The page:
Duke Energy got a motley crew of protestors at its annual shareholder meeting, with environmentalist upset with coal and nuclear and the local tea party upset that Duke apparently helped bring the Democratic National Convention to Charlotte.
"We need to move away from coal," said Kim Jackson, an activist. "Yet they continue to embrace it. And nuclear isn't much better. Look what happened in Japan. Does nuclear look safe to you?"
Not to understate the seriousness of the accident in Japan, but to date the death toll from the plant is zero.
Jane Bilelle of the Asheville, N.C., Tea Party said [Duke chief executive Jim] Rogers should be ashamed of himself for giving "shareholders' money to the Democratic Party."
"That's theft of shareholder's money," she said.
If she’s a Duke shareholder, she should complain; otherwise, it’s just words on the wind.
Duke spokesman Tom Williams said the utility has long supported economic development in the Charlotte region. He also called the protest outside the company's headquarters "free speech at work."
Duke also was moving forward with plans to build a new nuclear plant in Gaffney, S.C., he said.
Good for Williams – he gets that protests add to the mix. They may or may not move Duke’s plans immediately – or ever -one way or another, but they put more ideas in play and that likely will inform Duke’s thinking into the future.
Not that a pro-nuclear rally would go amiss.
But if some of the protesters in Charlotte wanted less coal and nuclear and would prefer what they consider a greener profile for the state, others have other priorities.
The governor and GOP lawmakers have pushed more than a dozen initiatives that would reverse the course set by Democrats when they held power.
Among the changes:
• Trying to eliminate mandatory requirements for recycling and the subsidies to local government that went with it.
• Weakening the state's commitment to wind power by making it more difficult for developers to meet siting requirements.
• Canceling a major state contract to burn homegrown biomass at the University of Wisconsin-Madison.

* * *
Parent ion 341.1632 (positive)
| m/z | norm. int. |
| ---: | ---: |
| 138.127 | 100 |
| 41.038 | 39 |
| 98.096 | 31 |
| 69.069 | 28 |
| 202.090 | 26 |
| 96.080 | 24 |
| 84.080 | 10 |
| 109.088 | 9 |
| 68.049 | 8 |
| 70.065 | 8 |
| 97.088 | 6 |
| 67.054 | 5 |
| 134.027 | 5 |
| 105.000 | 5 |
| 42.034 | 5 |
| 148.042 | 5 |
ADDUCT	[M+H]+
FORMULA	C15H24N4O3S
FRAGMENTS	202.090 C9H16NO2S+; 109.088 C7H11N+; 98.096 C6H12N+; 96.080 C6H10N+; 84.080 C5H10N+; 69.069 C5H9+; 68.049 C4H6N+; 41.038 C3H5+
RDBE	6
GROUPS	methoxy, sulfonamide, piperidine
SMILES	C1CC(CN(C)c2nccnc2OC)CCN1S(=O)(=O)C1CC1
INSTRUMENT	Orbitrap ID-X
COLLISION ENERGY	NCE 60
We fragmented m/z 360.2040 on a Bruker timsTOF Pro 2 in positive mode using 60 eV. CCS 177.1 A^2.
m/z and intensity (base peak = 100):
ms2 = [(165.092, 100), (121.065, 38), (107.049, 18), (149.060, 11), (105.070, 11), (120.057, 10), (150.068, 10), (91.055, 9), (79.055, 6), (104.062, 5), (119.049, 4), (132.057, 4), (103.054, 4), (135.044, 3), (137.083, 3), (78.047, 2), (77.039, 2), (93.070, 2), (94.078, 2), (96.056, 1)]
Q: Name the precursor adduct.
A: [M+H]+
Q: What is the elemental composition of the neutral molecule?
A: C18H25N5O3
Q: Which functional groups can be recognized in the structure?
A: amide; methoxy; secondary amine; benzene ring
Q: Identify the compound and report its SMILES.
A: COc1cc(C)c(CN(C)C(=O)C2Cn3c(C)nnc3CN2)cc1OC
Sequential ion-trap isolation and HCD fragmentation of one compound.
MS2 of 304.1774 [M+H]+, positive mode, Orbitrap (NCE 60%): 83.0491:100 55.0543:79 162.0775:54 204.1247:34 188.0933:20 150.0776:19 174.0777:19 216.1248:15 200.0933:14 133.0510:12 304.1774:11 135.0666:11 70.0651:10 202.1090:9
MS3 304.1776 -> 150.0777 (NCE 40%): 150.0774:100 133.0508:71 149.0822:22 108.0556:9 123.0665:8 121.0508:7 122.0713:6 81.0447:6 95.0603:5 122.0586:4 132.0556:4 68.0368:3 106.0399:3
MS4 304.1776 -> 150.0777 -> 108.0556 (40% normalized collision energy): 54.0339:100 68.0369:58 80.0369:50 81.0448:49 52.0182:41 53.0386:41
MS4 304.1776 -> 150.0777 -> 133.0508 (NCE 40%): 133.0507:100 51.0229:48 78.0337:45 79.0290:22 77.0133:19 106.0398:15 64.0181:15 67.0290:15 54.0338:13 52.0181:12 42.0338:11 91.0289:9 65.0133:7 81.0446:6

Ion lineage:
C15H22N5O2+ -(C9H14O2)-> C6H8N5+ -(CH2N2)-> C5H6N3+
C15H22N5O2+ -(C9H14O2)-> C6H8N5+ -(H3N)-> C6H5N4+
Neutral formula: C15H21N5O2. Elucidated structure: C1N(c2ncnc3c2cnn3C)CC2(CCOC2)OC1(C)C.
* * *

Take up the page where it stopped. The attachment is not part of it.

• Delaying costly water pollution rules to control weed-producing phosphorus in waterways.
This is in Wisconsin. I’ve no brief on this, but it does demonstrate that there are different competing constituencies that experience rises and falls in their influence. I’m not sure this signals a rise in the business class – wind power business people don’t seem to be benefiting – but renewable energy advocates must be sorely disappointed.
But Clint Woods of the American Legislative Exchange Council, an organization that supports free markets and limited government based in Washington, sees it differently.
He said the trend on environmental issues is driven by the weak economy, states' balance sheets and many voters' wish to rein in government.
"Wisconsin's reconsideration of past energy and environmental policies is definitely consistent with the efforts of other state legislatures," Woods said.
Well, maybe. If Wisconsin voters find these ideas not to their taste, then they’ll protest and change some votes in the legislation or, failing that, vote in a new wave of politicians to find other ways to save money. When people are involved, it’s not really true that for every action there is an equal reaction. But it can seem that way.
Duke Energy is in the process of merging with Progress Energy. There are still a lot of steps Duke has to take to make this happen, but the St. Petersburg Times assumes it’s a inevitability and covers what it calls Progress Energy’s final annual meeting.
"If we look at the capital expenditures in front of us and if we want to be a player in new nuclear construction, which we think is important, we're just not big enough to do that efficiently," Progress Energy CEO Bill Johnson told the Associated Press.
Sound like Johnson thinks so, too.
A merged Duke-Progress Energy will lobby aggressively for such pro-nuclear aid as cheaper government loans and energy incentives.
It will seek the power to charge more consumers up front for the expense of building nuclear plants.
Progress, like Duke, is based in North Carolina, but it operates in Florida, too.This story is written by business columnist Robert Trigaux, so he’s allowed to diverge from known facts – he can’t really know, after all, what the merged entity will do unless someone told him.
But if he is a business columnist, then he should know that charging ratepayers while a project is under construction save those same ratepayers a lot of money later in finance charges – Progress won’t have to borrow as much money.
"Nuclear energy remains vital to the world's electricity needs," CEO James E. Rogers said last week at Duke's annual shareholders meeting.
Oh, and full circle to Duke. Well, that’s okay. It’s actually rather refreshing to hear Duke Energy and Progress Energy, pre-merged, state the obvious about nuclear energy.
It’s Wisconsin cheese. Yum!